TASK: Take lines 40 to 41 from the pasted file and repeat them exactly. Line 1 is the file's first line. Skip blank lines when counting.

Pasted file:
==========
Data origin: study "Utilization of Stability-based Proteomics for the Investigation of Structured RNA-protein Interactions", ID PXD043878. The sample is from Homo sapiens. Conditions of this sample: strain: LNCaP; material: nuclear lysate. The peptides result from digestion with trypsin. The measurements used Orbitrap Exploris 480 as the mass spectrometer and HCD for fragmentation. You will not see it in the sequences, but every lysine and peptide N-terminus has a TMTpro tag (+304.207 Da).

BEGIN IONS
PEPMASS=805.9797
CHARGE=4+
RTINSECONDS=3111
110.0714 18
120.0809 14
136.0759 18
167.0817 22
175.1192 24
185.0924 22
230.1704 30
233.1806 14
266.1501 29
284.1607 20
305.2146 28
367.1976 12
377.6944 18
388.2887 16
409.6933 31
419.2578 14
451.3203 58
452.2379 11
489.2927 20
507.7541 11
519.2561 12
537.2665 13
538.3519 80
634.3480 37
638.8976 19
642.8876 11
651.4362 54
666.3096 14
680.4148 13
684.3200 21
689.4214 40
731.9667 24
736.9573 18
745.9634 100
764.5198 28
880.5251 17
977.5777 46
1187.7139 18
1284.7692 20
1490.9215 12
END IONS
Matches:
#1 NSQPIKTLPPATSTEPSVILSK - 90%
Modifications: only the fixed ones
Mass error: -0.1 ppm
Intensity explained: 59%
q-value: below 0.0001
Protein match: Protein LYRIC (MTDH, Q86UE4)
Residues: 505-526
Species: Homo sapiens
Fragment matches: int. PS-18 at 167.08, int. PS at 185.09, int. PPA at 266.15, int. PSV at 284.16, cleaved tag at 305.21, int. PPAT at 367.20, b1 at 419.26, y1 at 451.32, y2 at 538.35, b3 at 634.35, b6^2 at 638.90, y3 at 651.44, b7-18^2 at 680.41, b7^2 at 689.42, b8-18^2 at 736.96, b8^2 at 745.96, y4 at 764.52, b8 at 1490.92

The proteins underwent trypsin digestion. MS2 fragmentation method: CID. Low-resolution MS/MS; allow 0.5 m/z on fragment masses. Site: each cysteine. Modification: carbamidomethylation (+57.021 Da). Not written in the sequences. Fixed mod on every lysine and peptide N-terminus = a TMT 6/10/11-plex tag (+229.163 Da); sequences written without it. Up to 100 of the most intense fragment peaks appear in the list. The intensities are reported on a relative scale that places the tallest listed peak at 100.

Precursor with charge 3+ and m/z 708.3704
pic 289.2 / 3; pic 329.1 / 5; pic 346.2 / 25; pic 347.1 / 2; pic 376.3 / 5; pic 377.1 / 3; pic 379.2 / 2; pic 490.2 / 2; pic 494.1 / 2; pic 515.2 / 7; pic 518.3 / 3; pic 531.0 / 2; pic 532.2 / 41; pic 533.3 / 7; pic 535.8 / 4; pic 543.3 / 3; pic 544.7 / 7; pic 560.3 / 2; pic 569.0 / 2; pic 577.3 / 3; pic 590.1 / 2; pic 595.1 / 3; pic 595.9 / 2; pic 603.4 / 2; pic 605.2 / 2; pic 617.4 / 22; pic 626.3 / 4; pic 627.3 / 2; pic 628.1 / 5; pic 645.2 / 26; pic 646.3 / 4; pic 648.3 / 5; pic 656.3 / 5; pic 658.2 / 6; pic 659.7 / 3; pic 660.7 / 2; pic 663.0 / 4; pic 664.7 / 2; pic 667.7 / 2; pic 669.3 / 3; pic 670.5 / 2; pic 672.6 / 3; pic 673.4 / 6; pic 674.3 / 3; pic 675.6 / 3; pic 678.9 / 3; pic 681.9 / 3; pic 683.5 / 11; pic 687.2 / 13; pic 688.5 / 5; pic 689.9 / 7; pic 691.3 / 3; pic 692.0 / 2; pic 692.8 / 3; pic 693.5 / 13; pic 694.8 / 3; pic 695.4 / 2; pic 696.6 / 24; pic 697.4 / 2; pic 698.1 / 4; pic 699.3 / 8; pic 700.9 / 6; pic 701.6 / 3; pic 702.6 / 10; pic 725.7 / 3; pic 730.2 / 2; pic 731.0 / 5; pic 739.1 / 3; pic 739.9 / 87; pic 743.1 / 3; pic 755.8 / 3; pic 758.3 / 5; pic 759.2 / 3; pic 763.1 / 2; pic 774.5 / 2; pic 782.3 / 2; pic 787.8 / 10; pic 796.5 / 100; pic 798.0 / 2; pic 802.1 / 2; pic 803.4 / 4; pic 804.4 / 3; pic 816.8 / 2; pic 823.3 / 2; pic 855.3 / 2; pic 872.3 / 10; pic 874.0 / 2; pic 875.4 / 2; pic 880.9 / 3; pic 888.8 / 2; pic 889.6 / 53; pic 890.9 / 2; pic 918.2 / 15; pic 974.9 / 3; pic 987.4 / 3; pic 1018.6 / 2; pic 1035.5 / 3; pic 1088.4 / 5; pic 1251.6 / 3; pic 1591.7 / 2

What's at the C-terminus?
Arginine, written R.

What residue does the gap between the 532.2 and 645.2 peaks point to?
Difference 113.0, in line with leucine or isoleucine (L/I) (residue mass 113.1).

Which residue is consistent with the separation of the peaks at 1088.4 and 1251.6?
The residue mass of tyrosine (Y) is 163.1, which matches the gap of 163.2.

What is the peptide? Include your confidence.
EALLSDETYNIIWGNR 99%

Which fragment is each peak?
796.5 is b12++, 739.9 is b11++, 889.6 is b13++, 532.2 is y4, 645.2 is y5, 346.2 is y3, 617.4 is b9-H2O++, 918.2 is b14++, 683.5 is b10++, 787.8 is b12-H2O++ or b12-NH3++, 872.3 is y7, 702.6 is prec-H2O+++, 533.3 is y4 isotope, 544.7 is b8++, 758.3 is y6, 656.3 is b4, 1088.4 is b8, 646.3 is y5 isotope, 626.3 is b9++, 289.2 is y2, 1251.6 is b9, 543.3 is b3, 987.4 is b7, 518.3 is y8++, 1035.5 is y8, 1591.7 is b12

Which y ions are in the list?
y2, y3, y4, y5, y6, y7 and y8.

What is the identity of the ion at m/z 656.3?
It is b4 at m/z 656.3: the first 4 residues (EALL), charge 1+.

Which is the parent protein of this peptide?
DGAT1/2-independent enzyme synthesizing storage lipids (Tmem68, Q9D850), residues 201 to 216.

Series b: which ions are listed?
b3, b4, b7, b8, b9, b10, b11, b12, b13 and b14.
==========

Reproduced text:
764.5198 28
880.5251 17